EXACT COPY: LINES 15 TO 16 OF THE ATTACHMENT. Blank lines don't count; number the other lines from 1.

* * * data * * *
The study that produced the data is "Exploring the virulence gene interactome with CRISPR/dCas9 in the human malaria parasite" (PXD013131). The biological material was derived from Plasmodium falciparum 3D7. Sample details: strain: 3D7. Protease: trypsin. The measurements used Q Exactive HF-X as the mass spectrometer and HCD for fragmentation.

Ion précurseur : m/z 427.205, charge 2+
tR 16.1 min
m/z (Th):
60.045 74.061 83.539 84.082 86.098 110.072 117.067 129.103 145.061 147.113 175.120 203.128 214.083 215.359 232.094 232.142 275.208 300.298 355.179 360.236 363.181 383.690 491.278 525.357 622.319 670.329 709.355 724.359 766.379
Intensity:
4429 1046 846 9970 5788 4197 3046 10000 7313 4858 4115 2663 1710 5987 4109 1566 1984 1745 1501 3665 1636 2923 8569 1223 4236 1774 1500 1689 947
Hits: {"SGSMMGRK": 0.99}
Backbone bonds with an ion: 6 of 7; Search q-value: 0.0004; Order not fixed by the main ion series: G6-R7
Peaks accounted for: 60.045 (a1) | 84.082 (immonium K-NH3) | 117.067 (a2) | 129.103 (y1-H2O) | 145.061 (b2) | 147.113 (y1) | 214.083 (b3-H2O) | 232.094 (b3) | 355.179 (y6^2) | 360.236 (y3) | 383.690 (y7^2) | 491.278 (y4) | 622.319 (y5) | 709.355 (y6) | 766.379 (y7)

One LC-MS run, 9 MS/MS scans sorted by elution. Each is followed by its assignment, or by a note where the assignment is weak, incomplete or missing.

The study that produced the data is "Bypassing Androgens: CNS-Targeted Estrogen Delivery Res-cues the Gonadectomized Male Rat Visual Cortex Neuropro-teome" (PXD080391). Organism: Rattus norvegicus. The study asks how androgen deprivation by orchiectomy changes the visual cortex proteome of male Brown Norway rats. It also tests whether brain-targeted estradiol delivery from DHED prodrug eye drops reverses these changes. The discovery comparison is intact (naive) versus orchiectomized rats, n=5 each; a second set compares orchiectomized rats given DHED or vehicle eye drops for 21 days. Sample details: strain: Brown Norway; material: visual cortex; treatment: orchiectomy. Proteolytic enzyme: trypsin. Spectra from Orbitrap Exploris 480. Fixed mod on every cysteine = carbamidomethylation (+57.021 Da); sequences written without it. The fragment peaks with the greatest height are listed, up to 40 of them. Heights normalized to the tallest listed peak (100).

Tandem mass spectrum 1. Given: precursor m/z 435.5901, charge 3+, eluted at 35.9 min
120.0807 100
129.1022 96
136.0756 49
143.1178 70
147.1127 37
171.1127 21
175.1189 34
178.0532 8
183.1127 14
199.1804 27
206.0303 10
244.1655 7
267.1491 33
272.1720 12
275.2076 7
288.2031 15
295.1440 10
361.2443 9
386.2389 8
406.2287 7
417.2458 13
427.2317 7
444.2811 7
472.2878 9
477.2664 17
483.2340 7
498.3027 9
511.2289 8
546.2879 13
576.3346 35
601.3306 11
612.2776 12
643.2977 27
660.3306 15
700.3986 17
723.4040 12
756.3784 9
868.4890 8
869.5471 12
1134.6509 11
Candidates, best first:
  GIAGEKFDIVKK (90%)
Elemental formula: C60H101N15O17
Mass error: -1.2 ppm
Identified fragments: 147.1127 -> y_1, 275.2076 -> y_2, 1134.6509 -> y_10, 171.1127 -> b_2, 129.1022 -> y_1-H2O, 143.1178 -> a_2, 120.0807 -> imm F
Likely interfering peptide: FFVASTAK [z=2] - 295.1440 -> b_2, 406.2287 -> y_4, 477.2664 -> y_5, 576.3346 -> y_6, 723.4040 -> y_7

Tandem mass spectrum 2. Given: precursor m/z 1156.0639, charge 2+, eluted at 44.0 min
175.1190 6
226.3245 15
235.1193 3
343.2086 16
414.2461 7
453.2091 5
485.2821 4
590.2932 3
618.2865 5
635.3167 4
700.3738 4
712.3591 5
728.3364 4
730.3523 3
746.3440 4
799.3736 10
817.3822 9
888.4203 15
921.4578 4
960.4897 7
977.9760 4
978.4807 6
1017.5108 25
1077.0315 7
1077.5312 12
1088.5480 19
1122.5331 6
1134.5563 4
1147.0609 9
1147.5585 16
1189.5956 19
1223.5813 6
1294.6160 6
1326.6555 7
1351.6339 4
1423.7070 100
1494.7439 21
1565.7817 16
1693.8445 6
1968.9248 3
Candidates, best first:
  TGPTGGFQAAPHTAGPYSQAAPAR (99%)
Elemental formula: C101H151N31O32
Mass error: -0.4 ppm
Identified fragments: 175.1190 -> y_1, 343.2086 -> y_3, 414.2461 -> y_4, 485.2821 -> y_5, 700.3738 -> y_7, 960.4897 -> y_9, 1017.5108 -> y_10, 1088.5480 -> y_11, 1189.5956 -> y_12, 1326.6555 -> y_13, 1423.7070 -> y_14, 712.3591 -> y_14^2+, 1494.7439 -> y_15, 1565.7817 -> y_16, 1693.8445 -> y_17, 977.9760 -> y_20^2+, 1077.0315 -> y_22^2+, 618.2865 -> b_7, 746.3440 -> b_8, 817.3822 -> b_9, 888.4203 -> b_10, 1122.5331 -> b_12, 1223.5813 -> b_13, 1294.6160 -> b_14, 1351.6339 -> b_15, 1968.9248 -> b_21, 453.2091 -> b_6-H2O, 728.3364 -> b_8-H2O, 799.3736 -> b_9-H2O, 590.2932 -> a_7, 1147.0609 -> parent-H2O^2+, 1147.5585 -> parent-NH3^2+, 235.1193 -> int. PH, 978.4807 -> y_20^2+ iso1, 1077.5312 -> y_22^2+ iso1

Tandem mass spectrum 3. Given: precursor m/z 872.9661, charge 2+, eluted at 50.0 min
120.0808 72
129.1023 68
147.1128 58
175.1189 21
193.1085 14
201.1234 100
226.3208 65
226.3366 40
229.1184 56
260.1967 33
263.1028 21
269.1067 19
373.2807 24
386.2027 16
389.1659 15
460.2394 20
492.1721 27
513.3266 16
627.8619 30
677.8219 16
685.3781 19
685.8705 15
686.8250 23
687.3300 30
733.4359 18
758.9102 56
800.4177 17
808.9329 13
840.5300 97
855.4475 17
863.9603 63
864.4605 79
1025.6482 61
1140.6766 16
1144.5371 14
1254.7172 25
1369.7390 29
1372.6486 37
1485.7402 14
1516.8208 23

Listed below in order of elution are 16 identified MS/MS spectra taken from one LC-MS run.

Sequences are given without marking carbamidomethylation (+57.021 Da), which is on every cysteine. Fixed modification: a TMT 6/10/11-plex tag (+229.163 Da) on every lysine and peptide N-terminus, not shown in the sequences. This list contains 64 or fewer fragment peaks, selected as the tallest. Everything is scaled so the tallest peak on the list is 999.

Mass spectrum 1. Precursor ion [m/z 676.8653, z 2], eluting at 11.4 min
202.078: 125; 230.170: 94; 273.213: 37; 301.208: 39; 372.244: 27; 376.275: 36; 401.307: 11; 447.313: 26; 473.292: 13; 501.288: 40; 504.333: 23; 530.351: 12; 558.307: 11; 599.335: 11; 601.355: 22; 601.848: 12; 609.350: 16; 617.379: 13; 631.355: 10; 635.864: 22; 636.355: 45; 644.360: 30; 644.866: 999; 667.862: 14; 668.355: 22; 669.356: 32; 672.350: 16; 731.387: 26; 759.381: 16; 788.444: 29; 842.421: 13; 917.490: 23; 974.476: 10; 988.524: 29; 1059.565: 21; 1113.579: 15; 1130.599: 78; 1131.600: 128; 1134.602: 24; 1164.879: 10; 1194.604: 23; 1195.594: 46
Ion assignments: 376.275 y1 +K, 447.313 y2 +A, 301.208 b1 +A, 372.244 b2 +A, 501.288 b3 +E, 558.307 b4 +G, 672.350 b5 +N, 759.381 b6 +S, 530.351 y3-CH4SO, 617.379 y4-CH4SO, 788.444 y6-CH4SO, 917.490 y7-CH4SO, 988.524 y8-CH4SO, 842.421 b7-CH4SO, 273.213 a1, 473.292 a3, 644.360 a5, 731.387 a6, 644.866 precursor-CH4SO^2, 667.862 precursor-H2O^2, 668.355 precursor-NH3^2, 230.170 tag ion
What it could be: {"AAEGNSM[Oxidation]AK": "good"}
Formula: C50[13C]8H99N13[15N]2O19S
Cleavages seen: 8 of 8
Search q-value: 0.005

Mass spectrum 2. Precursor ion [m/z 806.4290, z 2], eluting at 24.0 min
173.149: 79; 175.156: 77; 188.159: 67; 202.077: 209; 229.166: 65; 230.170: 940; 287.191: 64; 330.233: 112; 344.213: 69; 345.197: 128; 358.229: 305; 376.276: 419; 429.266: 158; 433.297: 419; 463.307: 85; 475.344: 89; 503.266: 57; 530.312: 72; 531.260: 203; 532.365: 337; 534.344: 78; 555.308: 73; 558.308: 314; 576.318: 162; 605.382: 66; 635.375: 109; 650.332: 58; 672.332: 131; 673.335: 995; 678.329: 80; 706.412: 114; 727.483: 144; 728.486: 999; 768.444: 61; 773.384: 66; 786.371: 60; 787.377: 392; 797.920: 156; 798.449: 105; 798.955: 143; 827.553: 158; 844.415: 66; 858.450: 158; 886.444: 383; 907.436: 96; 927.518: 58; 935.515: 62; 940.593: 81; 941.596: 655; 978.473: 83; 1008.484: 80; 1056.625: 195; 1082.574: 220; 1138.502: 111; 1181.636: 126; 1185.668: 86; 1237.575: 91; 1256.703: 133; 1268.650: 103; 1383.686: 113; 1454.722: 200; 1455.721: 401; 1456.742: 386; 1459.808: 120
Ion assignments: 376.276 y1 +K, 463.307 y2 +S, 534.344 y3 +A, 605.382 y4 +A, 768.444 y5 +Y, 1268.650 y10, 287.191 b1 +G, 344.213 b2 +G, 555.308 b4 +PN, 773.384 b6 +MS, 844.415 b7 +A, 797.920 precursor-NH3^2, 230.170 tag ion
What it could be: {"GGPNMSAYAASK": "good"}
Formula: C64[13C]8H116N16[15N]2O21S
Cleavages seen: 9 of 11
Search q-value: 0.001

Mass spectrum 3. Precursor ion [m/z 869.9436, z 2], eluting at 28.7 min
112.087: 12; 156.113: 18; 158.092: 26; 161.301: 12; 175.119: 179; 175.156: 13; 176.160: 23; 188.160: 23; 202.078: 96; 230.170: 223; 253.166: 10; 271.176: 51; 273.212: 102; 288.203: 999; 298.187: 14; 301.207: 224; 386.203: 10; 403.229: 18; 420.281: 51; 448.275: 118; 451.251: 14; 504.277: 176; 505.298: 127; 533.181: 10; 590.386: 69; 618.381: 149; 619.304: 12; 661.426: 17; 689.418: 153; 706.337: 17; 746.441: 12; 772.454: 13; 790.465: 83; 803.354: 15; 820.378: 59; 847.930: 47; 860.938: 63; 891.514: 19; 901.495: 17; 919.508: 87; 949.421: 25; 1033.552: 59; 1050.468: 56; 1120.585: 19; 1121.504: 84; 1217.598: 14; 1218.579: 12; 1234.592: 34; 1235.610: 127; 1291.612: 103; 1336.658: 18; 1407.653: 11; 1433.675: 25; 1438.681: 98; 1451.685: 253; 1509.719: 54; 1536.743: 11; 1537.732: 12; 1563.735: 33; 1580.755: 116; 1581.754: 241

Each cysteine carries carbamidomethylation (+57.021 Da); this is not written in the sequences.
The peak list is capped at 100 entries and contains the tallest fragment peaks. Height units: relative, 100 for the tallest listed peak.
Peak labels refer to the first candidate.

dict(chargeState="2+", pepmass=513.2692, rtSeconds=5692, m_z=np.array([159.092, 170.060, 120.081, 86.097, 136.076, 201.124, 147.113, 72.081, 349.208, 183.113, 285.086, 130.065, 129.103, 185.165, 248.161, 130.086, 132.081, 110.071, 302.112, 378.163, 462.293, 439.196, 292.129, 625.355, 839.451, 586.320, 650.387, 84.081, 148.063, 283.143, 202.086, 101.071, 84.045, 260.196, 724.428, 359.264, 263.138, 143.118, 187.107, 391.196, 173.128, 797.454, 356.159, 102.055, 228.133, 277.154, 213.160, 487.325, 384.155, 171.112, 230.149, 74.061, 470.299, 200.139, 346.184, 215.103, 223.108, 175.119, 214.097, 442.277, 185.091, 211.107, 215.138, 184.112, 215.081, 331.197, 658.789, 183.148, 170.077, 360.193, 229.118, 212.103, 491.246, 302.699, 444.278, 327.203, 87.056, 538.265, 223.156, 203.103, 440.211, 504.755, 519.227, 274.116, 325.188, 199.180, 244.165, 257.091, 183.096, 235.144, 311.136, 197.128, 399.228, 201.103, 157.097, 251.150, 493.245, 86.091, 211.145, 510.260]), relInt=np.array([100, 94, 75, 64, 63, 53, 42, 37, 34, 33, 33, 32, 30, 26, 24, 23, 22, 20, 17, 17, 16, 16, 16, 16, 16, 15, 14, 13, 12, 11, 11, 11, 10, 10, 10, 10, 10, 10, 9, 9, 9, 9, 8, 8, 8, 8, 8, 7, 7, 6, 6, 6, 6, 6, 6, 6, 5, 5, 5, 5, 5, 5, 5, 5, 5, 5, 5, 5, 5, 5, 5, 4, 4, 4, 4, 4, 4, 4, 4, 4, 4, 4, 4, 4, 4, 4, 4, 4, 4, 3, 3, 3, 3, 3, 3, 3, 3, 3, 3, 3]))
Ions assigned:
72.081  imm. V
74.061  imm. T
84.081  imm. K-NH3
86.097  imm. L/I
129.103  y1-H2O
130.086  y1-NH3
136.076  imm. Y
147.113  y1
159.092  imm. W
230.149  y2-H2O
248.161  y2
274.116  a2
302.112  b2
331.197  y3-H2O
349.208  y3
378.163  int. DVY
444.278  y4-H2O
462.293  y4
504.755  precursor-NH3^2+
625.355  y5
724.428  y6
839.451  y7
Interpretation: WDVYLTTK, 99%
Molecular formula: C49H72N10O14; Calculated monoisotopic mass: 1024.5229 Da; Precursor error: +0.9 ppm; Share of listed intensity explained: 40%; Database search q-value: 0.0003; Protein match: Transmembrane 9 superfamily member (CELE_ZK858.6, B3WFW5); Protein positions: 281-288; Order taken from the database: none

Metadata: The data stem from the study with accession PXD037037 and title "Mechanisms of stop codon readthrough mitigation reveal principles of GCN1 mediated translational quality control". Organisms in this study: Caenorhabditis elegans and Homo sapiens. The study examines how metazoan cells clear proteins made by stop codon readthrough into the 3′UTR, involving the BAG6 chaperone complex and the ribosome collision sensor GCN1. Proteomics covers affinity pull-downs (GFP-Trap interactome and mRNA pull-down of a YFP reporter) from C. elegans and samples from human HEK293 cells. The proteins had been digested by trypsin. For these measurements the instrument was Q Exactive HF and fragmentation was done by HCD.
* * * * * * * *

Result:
129.1022 96
136.0756 49